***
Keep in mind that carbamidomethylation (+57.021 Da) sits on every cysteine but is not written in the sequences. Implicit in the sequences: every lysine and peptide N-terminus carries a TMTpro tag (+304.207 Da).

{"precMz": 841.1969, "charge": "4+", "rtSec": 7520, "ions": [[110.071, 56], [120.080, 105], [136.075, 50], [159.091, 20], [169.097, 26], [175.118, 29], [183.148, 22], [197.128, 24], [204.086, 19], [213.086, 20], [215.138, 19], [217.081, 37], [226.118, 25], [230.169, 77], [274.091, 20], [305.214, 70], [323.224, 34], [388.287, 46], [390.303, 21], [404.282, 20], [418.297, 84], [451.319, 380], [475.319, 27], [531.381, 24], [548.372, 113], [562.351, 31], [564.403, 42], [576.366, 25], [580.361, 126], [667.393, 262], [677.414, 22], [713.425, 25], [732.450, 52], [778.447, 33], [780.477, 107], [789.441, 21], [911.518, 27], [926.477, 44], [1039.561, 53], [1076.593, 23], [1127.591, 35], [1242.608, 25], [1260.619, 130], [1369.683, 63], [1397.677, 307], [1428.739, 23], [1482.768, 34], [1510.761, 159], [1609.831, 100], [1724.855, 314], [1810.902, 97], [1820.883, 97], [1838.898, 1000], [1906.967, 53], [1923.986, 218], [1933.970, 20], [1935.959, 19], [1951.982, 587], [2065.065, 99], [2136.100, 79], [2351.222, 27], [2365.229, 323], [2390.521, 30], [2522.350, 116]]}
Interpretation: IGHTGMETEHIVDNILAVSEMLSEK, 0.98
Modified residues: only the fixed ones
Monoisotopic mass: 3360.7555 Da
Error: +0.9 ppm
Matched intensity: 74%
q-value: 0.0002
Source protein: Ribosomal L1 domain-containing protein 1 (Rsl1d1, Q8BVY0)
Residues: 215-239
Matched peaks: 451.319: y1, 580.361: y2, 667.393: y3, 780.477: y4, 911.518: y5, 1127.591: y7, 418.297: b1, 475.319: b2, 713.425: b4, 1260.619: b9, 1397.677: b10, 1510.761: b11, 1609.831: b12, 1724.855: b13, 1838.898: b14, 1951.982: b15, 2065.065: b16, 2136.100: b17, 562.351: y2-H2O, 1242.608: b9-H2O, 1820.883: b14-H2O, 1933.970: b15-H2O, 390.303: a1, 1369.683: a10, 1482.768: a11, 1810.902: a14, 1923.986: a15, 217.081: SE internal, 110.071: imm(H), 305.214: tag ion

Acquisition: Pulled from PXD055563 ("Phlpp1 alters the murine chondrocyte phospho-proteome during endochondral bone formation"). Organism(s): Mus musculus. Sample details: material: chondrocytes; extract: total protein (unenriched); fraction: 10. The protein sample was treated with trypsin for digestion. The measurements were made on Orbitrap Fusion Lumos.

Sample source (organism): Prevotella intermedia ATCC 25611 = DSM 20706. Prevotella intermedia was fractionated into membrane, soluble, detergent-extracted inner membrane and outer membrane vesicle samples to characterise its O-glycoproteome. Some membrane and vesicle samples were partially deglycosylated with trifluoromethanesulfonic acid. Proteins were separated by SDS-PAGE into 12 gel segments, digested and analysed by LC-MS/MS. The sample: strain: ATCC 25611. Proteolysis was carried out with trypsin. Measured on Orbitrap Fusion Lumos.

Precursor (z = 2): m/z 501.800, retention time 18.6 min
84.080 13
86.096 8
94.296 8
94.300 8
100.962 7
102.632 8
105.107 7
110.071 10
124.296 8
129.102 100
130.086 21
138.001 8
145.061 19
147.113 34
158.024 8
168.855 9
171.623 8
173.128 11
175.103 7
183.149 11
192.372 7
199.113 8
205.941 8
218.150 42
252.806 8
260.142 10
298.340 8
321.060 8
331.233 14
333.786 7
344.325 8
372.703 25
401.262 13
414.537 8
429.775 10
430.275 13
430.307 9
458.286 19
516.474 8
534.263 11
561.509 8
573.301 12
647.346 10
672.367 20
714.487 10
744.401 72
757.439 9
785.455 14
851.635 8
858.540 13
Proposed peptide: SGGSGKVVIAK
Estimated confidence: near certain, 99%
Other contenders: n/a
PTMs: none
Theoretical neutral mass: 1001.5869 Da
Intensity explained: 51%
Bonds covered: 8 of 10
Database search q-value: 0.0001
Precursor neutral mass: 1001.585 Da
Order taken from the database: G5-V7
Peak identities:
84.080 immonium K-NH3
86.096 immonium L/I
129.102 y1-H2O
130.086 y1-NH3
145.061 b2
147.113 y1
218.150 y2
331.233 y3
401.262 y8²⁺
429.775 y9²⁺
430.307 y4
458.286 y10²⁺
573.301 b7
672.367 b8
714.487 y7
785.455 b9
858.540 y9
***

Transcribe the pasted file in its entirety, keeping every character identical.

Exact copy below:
Keep in mind that carbamidomethylation (+57.021 Da) sits on every cysteine but is not written in the sequences. Implicit in the sequences: every lysine and peptide N-terminus carries a TMTpro tag (+304.207 Da).

{"precMz": 841.1969, "charge": "4+", "rtSec": 7520, "ions": [[110.071, 56], [120.080, 105], [136.075, 50], [159.091, 20], [169.097, 26], [175.118, 29], [183.148, 22], [197.128, 24], [204.086, 19], [213.086, 20], [215.138, 19], [217.081, 37], [226.118, 25], [230.169, 77], [274.091, 20], [305.214, 70], [323.224, 34], [388.287, 46], [390.303, 21], [404.282, 20], [418.297, 84], [451.319, 380], [475.319, 27], [531.381, 24], [548.372, 113], [562.351, 31], [564.403, 42], [576.366, 25], [580.361, 126], [667.393, 262], [677.414, 22], [713.425, 25], [732.450, 52], [778.447, 33], [780.477, 107], [789.441, 21], [911.518, 27], [926.477, 44], [1039.561, 53], [1076.593, 23], [1127.591, 35], [1242.608, 25], [1260.619, 130], [1369.683, 63], [1397.677, 307], [1428.739, 23], [1482.768, 34], [1510.761, 159], [1609.831, 100], [1724.855, 314], [1810.902, 97], [1820.883, 97], [1838.898, 1000], [1906.967, 53], [1923.986, 218], [1933.970, 20], [1935.959, 19], [1951.982, 587], [2065.065, 99], [2136.100, 79], [2351.222, 27], [2365.229, 323], [2390.521, 30], [2522.350, 116]]}
Interpretation: IGHTGMETEHIVDNILAVSEMLSEK, 0.98
Modified residues: only the fixed ones
Monoisotopic mass: 3360.7555 Da
Error: +0.9 ppm
Matched intensity: 74%
q-value: 0.0002
Source protein: Ribosomal L1 domain-containing protein 1 (Rsl1d1, Q8BVY0)
Residues: 215-239
Matched peaks: 451.319: y1, 580.361: y2, 667.393: y3, 780.477: y4, 911.518: y5, 1127.591: y7, 418.297: b1, 475.319: b2, 713.425: b4, 1260.619: b9, 1397.677: b10, 1510.761: b11, 1609.831: b12, 1724.855: b13, 1838.898: b14, 1951.982: b15, 2065.065: b16, 2136.100: b17, 562.351: y2-H2O, 1242.608: b9-H2O, 1820.883: b14-H2O, 1933.970: b15-H2O, 390.303: a1, 1369.683: a10, 1482.768: a11, 1810.902: a14, 1923.986: a15, 217.081: SE internal, 110.071: imm(H), 305.214: tag ion

Acquisition: Pulled from PXD055563 ("Phlpp1 alters the murine chondrocyte phospho-proteome during endochondral bone formation"). Organism(s): Mus musculus. Sample details: material: chondrocytes; extract: total protein (unenriched); fraction: 10. The protein sample was treated with trypsin for digestion. The measurements were made on Orbitrap Fusion Lumos.

Sample source (organism): Prevotella intermedia ATCC 25611 = DSM 20706. Prevotella intermedia was fractionated into membrane, soluble, detergent-extracted inner membrane and outer membrane vesicle samples to characterise its O-glycoproteome. Some membrane and vesicle samples were partially deglycosylated with trifluoromethanesulfonic acid. Proteins were separated by SDS-PAGE into 12 gel segments, digested and analysed by LC-MS/MS. The sample: strain: ATCC 25611. Proteolysis was carried out with trypsin. Measured on Orbitrap Fusion Lumos.

Precursor (z = 2): m/z 501.800, retention time 18.6 min
84.080 13
86.096 8
94.296 8
94.300 8
100.962 7
102.632 8
105.107 7
110.071 10
124.296 8
129.102 100
130.086 21
138.001 8
145.061 19
147.113 34
158.024 8
168.855 9
171.623 8
173.128 11
175.103 7
183.149 11
192.372 7
199.113 8
205.941 8
218.150 42
252.806 8
260.142 10
298.340 8
321.060 8
331.233 14
333.786 7
344.325 8
372.703 25
401.262 13
414.537 8
429.775 10
430.275 13
430.307 9
458.286 19
516.474 8
534.263 11
561.509 8
573.301 12
647.346 10
672.367 20
714.487 10
744.401 72
757.439 9
785.455 14
851.635 8
858.540 13
Proposed peptide: SGGSGKVVIAK
Estimated confidence: near certain, 99%
Other contenders: n/a
PTMs: none
Theoretical neutral mass: 1001.5869 Da
Intensity explained: 51%
Bonds covered: 8 of 10
Database search q-value: 0.0001
Precursor neutral mass: 1001.585 Da
Order taken from the database: G5-V7
Peak identities:
84.080 immonium K-NH3
86.096 immonium L/I
129.102 y1-H2O
130.086 y1-NH3
145.061 b2
147.113 y1
218.150 y2
331.233 y3
401.262 y8²⁺
429.775 y9²⁺
430.307 y4
458.286 y10²⁺
573.301 b7
672.367 b8
714.487 y7
785.455 b9
858.540 y9